The women’s footwear retailer launched more than five years ago under Nordstrom’s off-price HauteLook brand.
E-commerce dashboards are growing in importance. Until now, online retailers have used dashboards in specific areas, for instance to monitor web analytics or to watch over marketing campaigns, but now more general use dashboards are entering the market.
E-commerce dashboards-technology that pulls together reports from disparate operations to give managers and executives a graphical view of what’s happening in key parts of their business-are growing in importance. Until now, online retailers have used dashboards in specific areas, for instance to monitor web analytics or to watch over marketing campaigns.
But now, executives are beginning to understand the value that dashboards bring to the running of their businesses, and so dashboards are becoming one of today’s hot technology projects, Bill Gassman, industry analyst and research director at research and consulting company Gartner Inc., tells Internet Retailer. “I see a lot of dashboards being used, plus they rank in the top three or four projects in business intelligence surveys in terms of projects that people are doing,” Gassman says.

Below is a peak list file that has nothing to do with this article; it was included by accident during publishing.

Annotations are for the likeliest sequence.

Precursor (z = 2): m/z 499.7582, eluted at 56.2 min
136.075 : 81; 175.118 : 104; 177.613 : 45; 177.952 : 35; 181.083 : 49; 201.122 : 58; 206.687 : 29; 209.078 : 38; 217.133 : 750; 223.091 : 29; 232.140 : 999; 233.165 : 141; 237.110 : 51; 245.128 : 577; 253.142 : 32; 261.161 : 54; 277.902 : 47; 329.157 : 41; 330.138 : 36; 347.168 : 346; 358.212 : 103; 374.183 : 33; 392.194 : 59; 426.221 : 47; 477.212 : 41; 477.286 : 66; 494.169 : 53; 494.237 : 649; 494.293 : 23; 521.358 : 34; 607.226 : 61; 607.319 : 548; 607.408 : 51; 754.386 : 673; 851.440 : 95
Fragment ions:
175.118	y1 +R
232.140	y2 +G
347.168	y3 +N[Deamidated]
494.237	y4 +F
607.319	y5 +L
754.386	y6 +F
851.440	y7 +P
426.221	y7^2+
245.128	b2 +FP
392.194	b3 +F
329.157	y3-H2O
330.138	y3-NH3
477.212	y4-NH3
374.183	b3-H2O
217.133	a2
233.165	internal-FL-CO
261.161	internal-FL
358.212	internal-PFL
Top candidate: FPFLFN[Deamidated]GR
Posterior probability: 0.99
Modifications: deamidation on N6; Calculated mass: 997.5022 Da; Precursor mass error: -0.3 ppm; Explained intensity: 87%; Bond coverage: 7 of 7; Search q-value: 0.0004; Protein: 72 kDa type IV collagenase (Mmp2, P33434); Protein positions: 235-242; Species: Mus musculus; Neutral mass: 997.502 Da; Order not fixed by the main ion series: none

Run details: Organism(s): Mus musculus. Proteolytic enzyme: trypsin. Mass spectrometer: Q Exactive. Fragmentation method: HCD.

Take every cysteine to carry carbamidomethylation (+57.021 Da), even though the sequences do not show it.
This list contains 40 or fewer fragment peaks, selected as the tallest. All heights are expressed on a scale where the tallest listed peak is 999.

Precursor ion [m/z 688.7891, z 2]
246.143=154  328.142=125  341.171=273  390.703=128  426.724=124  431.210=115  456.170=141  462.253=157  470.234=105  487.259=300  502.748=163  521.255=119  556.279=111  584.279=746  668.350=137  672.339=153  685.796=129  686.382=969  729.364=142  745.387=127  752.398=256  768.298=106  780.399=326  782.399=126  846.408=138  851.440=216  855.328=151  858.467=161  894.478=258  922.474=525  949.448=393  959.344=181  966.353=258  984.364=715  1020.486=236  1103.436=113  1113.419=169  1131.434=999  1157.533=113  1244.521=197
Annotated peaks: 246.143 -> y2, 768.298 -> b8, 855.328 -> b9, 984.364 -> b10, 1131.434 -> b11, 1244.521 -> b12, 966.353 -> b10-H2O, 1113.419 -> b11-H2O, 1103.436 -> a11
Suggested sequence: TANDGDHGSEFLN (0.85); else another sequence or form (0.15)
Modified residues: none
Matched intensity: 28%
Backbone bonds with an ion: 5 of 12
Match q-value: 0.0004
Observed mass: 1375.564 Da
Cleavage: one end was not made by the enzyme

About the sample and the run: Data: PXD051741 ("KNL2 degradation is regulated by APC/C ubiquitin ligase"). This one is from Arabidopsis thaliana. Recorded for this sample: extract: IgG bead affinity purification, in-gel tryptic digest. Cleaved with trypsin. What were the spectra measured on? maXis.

One company that is using a dashboard to run the entire business is Putters.com, where co-owner Bob Frauenheim reports that five people run the online golf equipment retailer where sales are expected to grow to $1.5 million this year. The dashboard came as part of the NetSuite Inc. technology that runs the entire business.
Putters.com uses the dashboard to keep tabs on such standard metrics as orders, sales, new customers, orders in the pipeline, customer inquiries pending. It can also add customized metrics. By using the simple graphical display that the dashboard provides, managers can easily spot problem areas without having to dig through and analyze a lot of data themselves. “A dashboard is a really nice thing to have,” Frauenheim says. “It’s simple to use and everything is integrated.”
Technology developers have spotted the opportunity that a single view of operations provides, and are responding with dashboard products-sometimes referred to as “consoles.”
Web analytics provider Omniture Inc., for instance, now offers a dashboard that manages not only analytics applications, but also marketing and customer management. “We’re no longer a player just in the web analytics space,” says Mikel Chertudi, senior director of online marketing. “We have become a full customer analytics provider.”